Good question. The law says that moving an object, even within a store, with the intent to steal it, is stealing. The issue then becomes what evidence there was that she intended to steal it. If a person hides an item in their underwear, pretty good indication they intend to steal it. If they put it in their purse? Less clear, but probably good enough for most juries.
Evidence that she paid for some items, while she failed to pay for other items in her purse, is strong evidence of an intent to shoplift. In addition, her statement that that was her intention will be admissible against her, even if she was scared when she made it. What is her innocent explanation of why some items were in her cart and others in her purse? The question is whether a jury will be satisfied beyond a reasonable doubt that she intended to steal. Here, the evidence is more than sufficient. It is possible, as you point out, that she planned to go to a different cashier and pay for the items in her purse, just as it is possible she could have been struck by lightning as she walked to her car. Possible, just extremely unlikely.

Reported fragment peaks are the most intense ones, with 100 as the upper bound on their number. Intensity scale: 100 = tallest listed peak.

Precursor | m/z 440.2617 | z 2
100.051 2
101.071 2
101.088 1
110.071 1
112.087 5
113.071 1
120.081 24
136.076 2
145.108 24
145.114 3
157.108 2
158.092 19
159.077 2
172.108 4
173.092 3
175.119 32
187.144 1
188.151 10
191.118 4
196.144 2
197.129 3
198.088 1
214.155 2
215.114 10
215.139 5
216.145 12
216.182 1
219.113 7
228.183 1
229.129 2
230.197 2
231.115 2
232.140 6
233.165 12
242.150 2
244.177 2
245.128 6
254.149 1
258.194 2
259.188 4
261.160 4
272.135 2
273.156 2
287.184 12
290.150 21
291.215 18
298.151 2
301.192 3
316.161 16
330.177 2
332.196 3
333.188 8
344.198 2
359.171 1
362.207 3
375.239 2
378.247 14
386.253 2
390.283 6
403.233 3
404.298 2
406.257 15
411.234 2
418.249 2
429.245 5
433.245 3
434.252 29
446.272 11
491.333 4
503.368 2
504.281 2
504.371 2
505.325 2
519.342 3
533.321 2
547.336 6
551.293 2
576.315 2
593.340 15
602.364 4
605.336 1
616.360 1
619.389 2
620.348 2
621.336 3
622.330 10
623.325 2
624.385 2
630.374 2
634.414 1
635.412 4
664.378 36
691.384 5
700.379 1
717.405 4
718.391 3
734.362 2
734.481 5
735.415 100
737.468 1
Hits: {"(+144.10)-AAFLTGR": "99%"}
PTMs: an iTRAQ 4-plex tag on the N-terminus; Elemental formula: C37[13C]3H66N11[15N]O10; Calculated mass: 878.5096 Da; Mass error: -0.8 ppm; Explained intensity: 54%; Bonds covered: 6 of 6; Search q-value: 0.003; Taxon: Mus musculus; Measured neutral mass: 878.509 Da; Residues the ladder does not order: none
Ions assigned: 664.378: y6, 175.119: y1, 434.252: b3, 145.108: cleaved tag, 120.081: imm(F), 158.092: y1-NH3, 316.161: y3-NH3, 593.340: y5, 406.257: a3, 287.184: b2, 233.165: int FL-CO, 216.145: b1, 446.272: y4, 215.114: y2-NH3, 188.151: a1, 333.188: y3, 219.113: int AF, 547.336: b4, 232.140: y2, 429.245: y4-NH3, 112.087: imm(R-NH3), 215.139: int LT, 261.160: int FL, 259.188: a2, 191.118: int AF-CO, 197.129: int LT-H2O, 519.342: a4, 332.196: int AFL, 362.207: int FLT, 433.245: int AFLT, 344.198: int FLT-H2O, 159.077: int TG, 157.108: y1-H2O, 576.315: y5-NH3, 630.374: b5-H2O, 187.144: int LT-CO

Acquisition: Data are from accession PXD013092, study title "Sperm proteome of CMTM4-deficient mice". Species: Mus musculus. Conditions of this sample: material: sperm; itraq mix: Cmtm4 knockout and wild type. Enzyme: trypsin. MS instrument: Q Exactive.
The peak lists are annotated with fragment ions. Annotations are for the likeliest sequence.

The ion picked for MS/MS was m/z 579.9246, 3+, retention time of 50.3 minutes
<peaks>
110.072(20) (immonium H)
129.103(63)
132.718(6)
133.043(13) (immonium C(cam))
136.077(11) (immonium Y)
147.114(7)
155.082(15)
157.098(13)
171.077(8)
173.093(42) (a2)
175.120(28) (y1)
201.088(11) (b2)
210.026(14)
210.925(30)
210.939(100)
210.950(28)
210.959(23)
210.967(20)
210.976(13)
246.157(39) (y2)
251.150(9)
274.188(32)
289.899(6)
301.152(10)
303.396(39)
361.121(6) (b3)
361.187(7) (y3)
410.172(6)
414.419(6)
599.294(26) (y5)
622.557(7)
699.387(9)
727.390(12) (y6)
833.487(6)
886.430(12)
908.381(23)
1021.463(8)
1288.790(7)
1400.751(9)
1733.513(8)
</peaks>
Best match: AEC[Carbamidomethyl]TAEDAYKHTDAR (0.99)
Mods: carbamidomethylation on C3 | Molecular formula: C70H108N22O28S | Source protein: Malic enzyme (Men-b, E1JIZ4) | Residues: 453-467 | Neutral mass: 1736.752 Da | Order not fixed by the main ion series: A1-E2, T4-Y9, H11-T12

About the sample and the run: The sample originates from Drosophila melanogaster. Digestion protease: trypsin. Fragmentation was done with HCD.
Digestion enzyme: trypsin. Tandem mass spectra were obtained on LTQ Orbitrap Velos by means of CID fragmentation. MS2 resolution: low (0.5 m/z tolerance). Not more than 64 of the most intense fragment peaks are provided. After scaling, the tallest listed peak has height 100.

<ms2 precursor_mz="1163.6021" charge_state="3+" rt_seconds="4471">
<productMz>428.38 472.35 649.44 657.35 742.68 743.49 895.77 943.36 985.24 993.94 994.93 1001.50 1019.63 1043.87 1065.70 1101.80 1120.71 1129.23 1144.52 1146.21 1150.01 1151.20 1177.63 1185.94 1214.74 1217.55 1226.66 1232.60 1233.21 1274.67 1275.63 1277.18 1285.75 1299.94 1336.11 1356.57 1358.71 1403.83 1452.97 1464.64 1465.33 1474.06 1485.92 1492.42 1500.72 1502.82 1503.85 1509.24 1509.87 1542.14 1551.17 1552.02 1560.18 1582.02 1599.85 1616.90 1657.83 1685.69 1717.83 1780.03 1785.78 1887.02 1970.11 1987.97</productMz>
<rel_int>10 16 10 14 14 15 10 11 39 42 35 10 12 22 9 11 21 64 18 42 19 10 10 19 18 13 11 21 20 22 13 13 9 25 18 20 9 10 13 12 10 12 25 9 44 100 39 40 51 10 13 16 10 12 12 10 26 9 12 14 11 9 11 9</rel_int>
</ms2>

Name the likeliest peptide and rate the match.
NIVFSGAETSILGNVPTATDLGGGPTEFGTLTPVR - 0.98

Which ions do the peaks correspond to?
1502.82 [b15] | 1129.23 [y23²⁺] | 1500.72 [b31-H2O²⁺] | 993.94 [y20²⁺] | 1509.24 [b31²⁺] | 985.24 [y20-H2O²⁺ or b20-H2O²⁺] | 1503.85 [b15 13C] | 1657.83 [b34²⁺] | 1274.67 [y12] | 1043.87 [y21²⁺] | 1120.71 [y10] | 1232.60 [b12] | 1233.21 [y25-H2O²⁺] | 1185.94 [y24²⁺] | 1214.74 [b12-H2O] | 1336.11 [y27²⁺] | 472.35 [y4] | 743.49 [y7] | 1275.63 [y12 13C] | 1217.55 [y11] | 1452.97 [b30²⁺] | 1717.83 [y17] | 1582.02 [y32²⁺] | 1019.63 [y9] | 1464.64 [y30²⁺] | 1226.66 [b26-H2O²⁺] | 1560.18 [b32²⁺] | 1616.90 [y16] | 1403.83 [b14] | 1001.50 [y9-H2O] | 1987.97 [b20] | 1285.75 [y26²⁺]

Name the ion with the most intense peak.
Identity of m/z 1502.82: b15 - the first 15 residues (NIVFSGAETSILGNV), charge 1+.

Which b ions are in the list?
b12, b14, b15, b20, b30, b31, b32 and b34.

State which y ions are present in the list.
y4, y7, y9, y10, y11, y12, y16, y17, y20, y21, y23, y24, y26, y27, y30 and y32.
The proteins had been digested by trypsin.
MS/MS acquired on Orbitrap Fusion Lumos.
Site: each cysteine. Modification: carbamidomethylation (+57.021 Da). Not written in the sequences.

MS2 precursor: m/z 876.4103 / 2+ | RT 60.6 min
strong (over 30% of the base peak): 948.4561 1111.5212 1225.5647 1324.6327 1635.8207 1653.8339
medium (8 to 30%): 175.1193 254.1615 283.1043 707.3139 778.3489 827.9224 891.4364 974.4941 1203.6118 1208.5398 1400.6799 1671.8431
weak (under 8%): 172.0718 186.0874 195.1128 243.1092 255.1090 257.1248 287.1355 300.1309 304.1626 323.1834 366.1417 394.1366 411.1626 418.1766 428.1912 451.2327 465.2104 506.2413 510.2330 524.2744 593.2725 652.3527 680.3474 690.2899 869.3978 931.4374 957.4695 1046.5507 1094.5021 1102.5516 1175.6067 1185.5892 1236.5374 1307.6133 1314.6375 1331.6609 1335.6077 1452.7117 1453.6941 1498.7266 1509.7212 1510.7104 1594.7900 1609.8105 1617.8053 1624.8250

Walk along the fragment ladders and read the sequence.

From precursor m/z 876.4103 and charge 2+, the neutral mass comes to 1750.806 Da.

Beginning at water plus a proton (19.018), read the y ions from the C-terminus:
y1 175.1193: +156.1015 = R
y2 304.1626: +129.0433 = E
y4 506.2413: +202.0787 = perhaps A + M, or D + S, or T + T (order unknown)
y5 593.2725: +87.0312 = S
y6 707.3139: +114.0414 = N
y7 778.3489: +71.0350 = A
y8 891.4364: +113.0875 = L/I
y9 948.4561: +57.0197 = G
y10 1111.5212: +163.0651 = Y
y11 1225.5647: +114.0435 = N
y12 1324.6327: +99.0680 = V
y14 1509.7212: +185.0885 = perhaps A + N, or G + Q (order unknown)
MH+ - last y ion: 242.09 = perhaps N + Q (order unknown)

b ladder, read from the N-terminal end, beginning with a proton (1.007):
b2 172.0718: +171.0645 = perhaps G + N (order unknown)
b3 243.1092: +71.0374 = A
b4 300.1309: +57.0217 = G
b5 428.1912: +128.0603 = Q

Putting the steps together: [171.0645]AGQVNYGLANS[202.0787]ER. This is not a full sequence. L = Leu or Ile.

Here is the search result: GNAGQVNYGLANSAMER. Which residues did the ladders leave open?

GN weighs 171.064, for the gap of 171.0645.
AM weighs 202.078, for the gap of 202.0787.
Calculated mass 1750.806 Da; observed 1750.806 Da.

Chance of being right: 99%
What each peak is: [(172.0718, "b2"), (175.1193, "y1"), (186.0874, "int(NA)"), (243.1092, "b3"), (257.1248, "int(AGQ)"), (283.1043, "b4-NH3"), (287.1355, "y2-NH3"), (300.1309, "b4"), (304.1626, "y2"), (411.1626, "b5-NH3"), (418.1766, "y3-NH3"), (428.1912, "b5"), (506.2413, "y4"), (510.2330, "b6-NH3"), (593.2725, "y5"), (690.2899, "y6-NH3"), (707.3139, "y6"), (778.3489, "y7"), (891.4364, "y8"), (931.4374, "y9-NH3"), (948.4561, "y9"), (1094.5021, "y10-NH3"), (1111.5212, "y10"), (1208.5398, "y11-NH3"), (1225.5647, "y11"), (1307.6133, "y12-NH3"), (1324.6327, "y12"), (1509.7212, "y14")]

This answer is provided for educational purposes only and is not intended as the practice of law in any jurisdiction in which I am not licensed. The answer does not constitute legal advice nor does it create an attorney-client relationship. The answer is based only on the information provided, and may be inaccurate in the context of additional facts that have not been provided. The questioner should be aware that I am only licensed to practice law in the state and federal courts of Minnesota. Accordingly, before taking any action or refraining from taking any action, the questioner should consult with an attorney licensed to practice in his or her jurisdiction.
Leaving the store isn't a prerequisite for a shoplifting charge. I think she should get a lawyer to defend her, s/he may be able to negotiate a favorable disposition for her as well.
THESE CASES ARE ALL ABOUT NEGOTIATING A GOOD RESOLUTION FOR A DEFERRED ENTRY OF JUDGMENT, CIVIL COMPROMISE, OR REDUCTION TO AN INFRACTION.
WHEN IS HER COURT DATE?